Friday, December 16, 2005


Death in a Private Place

I once knew a librarian who kept a scrapbook of newspaper clippings about odd deaths, e.g. reports of people who died after shaking recalcitrant vending machines that toppled over on them and crushed them. This passage from Montaigne's Essays (1.31 = Qu'il faut sobrement se mesler de juger des ordonnances divines, tr. E.J. Trechmann) might have been grist for the librarian's mill:
And he that would take upon himself to give reasons for Arius and Leo his Pope, the principal leaders of that heresy, dying, at different times, so similar and strange a death (for they both, after withdrawing from the debate, with a pain in the bowels, to their closet [garderobe], suddenly gave up the ghost), and declare that the divine vengeance was aggravated by the circumstance of the place, might very well add the death of Heliogabalus, who was also killed in a privy [en un retraict]. But what about Irenaeus, who was involved in the same fate?
In our own time we could add the fate of Elvis Presley, who died of a heart attack on the toilet on August 16, 1977, after a meal of four scoops of ice cream and six chocolate-chip cookies.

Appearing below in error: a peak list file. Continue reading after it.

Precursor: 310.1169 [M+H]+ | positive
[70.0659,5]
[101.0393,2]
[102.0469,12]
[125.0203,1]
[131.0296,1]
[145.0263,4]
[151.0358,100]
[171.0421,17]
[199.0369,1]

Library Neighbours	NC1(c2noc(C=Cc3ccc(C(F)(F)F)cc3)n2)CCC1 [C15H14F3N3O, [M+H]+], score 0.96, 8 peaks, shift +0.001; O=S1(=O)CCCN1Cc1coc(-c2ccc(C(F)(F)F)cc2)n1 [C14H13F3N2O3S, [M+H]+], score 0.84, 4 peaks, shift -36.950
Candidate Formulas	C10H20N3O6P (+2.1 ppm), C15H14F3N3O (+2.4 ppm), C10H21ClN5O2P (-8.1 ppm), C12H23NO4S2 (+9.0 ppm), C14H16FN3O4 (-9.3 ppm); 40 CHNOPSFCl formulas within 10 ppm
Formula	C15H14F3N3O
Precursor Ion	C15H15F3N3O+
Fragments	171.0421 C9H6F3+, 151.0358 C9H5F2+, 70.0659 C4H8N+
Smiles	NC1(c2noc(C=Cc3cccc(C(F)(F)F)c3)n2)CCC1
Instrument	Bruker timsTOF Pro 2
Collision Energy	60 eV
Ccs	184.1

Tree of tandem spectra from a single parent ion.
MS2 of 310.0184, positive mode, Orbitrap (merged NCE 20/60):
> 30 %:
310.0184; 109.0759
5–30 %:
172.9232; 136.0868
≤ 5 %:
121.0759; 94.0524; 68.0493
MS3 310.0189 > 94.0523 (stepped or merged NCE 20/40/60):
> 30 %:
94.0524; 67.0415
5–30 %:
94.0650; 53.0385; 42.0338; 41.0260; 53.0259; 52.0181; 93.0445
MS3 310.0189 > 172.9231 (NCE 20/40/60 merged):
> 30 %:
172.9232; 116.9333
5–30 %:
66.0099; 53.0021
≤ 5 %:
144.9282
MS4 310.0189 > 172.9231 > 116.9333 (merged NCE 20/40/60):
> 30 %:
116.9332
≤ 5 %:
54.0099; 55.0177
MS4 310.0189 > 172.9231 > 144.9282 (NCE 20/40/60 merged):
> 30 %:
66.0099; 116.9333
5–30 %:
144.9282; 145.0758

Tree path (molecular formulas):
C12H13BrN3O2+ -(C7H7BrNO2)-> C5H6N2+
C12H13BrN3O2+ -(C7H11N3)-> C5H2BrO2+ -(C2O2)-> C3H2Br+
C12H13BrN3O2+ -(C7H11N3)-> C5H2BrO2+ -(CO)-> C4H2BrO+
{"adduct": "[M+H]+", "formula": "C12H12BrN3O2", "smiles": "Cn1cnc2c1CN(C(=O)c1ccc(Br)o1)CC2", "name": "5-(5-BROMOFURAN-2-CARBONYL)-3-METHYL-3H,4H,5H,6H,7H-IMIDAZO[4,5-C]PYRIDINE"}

Irenaeus was canonized, and there are those who regard Elvis as a saint. Dr. Gary Vikan is director of the Walters Art Gallery in Baltimore. One of his scholarly sidelines is writing papers and delivering lectures about Elvis. Some representative titles are "Off the Wall, From the Heart: Votive Graffiti at Graceland," "Graceland as Locus Sanctus," and "Pilgrimage to Graceland: The Cult of St. Elvis." I've never heard any of Dr. Vikan's lectures or read any of his papers. But it's a little-known fact that there really is a Saint Elvis. An alternate form of the name of sixth-century Irish Saint Ailbhe is Ailbhis. Anglicized, Ailbhis is Elvis.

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